“Salmon!” he announces, explaining that the beetles sometimes emit the odor of whatever the animal had been eating. Sure enough, one of the aquariums held a half-cleaned Alaskan brown bear skull.

A tray wiht the head of a whitetail buck rests on a floor.
A fresh whitetail head, ready for skinning. Jeff Wilson
A man with gloves on cleans a European mount deer skull.
Master articulator Clark Griffith removing hide from the pedicles of a fresh whitetail skull. Jeff Wilson
Taxidermy beetles swarm a deer skull.
Dermestid beetles feast on scraps of whitetail tissue. Jeff Wilson

Piecing It All Together

Ironically, the most artful aspect of the business occurs in a room adjoining the carnage, where newly cleaned, dry, white osteological specimens are staged. Along with custom-processed game skulls and various animal skulls for general sale, there are fishnet bags of loose bones ready for assembling into complete skeletons. Articulation is another growth area for Skulls Unlimited, and it requires employees with specialized skills. With their studied knowledge of anatomy, kinesiology, and composition, and trade skills ranging from carpentry to welding, articulators are equal parts Leonardo da Vinci and Tim the Tool Man.

As a demo, one of the artisans dumps a sack of more than 200 bones (a gray fox, incidentally) into a random jumble on a workbench. Instinctively, he begins sorting and laying out parts. Vertebrae are quickly aligned behind the skull and extended through the end of the tail. Ribs are positioned in order on either side. Limbs are quickly assembled from shoulders and hips down to the phalanges.

Articulators fasten bones together using drills, wires, rods, and glues. An epoxy compound is concocted to replace discs between vertebrae and other cartilaginous elements, so the animal returns to its original dimensions and structure.

The anatomy of a bobcat skeleton.
The bones of a bobcat, laid out for assembly. Jeff Wilson
A snake skeleton.
The skeleton of a pit viper. Jeff Wilson
A piranha skeleton on black.
An articulated piranha. Jeff Wilson
The white bones of a black bear claw on a black background.
A black bear claw. Jeff Wilson

The shop is filled with skeletons locked in dramatic poses. A coyote runs flat-out. A leopard attacks a springbok. A whitetail buck turns to check its backtrail.

“Most skeletons are for educational institutions, but we also do a number of dogs and cats for people who want to memorialize their pets,” says Villemarette. “And we’re hearing from more hunters who are now considering articulated skeletons instead of full-body mounts.”

Dog and cat skeletons start at $995. A quail hunter who wants to keep ol’ Banjo in his stylish high-head-and-tail-pointing stance will spend closer to $1,800. Complete whitetails run $5,400.

A skeleton of a big cat with skulls of horses.
An articulated snow leopard crouches on a rock; horse skulls rest on the shelf above. Jeff Wilson
A round pot of elk skulls emerging from scummy water.
Elk skulls soaking in a bath. Jeff Wilson
Skulls cover the ground of the Skulls Unlimited taxidermy shop.
Elk, bison, longhorn, and deer skulls. Jeff Wilson

Despite upward trends, realistically, bare bones aren’t destined to replace classic taxidermy as preferred trophy-­room decor. Lifelike mounts will always be more popular for preserving special experiences afield, because an animal’s visible beauty and character are showcased by skin, not skeleton. Still, within many hunters and anglers lives an avid naturalist who is nearly as fascinated by the functional beauty that lies beneath fur and feather.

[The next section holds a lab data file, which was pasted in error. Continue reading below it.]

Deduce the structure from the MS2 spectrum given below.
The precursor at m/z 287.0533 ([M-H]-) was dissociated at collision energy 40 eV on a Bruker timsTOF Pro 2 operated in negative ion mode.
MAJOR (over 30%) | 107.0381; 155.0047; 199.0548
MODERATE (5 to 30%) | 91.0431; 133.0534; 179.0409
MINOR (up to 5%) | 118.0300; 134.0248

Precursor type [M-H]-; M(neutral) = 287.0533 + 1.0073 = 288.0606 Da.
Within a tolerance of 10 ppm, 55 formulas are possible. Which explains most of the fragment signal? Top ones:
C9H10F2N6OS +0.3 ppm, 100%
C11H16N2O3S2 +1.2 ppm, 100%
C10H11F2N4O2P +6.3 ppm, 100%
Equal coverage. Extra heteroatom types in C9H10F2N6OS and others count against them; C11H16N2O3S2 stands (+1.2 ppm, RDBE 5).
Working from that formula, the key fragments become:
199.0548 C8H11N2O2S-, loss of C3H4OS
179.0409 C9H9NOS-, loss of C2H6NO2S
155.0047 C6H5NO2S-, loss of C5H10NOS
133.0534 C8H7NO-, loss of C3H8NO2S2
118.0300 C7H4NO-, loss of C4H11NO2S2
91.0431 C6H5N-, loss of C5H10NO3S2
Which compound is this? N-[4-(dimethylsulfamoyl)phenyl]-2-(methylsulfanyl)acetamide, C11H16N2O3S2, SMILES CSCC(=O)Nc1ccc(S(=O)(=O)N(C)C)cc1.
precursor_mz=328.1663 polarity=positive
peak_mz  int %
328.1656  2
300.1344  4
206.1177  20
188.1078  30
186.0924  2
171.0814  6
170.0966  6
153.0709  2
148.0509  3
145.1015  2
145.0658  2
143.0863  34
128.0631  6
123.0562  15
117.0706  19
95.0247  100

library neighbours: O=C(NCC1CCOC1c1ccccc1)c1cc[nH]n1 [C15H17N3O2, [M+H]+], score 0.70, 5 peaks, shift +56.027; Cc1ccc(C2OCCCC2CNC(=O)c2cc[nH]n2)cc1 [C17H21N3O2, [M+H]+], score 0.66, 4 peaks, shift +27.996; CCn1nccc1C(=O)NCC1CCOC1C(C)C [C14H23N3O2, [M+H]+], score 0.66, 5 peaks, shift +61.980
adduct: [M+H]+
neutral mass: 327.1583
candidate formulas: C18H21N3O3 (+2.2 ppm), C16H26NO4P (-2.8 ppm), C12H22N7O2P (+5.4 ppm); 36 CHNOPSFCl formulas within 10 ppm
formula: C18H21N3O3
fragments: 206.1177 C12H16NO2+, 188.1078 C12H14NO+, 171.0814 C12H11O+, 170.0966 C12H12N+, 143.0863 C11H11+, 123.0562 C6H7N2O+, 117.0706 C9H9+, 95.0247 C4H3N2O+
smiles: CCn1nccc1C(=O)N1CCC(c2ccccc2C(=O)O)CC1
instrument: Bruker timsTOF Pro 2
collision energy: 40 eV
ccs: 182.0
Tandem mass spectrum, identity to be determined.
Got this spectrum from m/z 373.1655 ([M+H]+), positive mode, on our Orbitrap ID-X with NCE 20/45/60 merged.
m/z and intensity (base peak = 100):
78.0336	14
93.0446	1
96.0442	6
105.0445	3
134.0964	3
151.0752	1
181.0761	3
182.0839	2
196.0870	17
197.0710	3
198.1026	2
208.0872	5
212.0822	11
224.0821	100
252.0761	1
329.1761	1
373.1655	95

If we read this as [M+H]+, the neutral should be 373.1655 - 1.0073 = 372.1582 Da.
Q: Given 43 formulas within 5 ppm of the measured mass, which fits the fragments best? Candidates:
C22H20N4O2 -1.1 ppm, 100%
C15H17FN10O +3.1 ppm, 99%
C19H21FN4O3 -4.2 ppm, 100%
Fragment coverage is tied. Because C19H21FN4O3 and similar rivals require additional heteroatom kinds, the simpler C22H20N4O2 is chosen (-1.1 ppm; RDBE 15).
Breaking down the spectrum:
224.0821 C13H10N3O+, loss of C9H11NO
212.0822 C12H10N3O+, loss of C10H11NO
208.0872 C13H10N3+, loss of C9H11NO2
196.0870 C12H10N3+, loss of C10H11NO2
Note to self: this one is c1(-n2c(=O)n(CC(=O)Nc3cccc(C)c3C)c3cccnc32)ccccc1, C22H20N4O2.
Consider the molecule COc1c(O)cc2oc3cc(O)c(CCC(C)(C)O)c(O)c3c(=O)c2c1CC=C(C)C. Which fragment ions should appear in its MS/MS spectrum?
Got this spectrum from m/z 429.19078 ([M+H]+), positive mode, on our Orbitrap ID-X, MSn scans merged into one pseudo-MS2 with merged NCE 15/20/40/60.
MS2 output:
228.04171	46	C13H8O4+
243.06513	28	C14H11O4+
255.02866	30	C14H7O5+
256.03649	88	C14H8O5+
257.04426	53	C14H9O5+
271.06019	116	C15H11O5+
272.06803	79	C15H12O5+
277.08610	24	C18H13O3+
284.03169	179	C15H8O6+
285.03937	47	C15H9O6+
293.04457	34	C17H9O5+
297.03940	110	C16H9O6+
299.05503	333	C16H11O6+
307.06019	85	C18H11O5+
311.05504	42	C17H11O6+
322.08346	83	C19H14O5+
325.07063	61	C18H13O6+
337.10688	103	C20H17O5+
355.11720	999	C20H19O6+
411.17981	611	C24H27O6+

We’re attracted to skull mounts not so much because they’re comparatively cheap, but because they rouse our curiosity and we marvel at the physiological adaptations that make every game species what it is–a masterpiece of its environment.

And because they look so darn cool.

How to Sell Your Skulls

A raccoon skull on a black background.
Raccoon skulls fetch only a buck apiece, but that's more than you get for chucking them. Jeff Wilson

If you already sell squirrel tails to Mepps for use in their inline spinners, listen up: There’s a valuable by-product at the other end of the carcass, too. Skulls Unlimited buys hundreds of skulls and full skeletons–of squirrels and other species–every year. The company is always on the lookout for both unusual and common specimens.

The process is simple. Email a photo of the item along with your asking price. If there’s a deal, and all is legal, you’ll ship the item to them and receive payment

Anatomy of a Deer Skull

A whitetail skull with each part identified.

A) ORBIT: Eye sockets on the sides of the head are a classic feature of prey species, providing wide-view defense against predators. Deer can spot movement in a near-310-degree field of view.

B) ROSTRUM: This bony structure protects the large, elongated nasal canal filled with membranes that capture scent particles. Research suggests a deer’s nose is 100 times more sensitive than a human’s.

C) HARD PALATE: Like other ruminants, deer have no upper front teeth. A hard palate provides a broad bite surface for the lower incisors, an adaptation that allows faster feeding and less time exposed to predators. Deer can eat by quickly tearing and pinching off vegetation, then returning to cover to regurgitate and chew cud.

D) AUDITORY BULLAE: Sound collected by a deer’s large, swiveling outer ears is funneled through small, conical ducts into these bulbous structures protecting the middle and inner ears. Deer hear better than humans, but not nearly as well as predators like cougars, which have large, highly developed auditory bullae.

E) CRANIUM: A hard case for the brain, the center of the nervous system.

F) DIASTEMA: The large gap between the hard palate and cheek teeth acts as a pocket for holding food items while browsing, and for manipulating cud.

G) PRE-MOLARS AND MOLARS: These are designed for grinding tough plant material.
A biologist in 1949 was the first to estimate deer age by examining wear and eruption patterns of cheek teeth in the lower jaw. Correlations between age and upper teeth are relatively unstudied.

*This story was published in 2014. Current skull cleaning prices are $169 for a whitetail.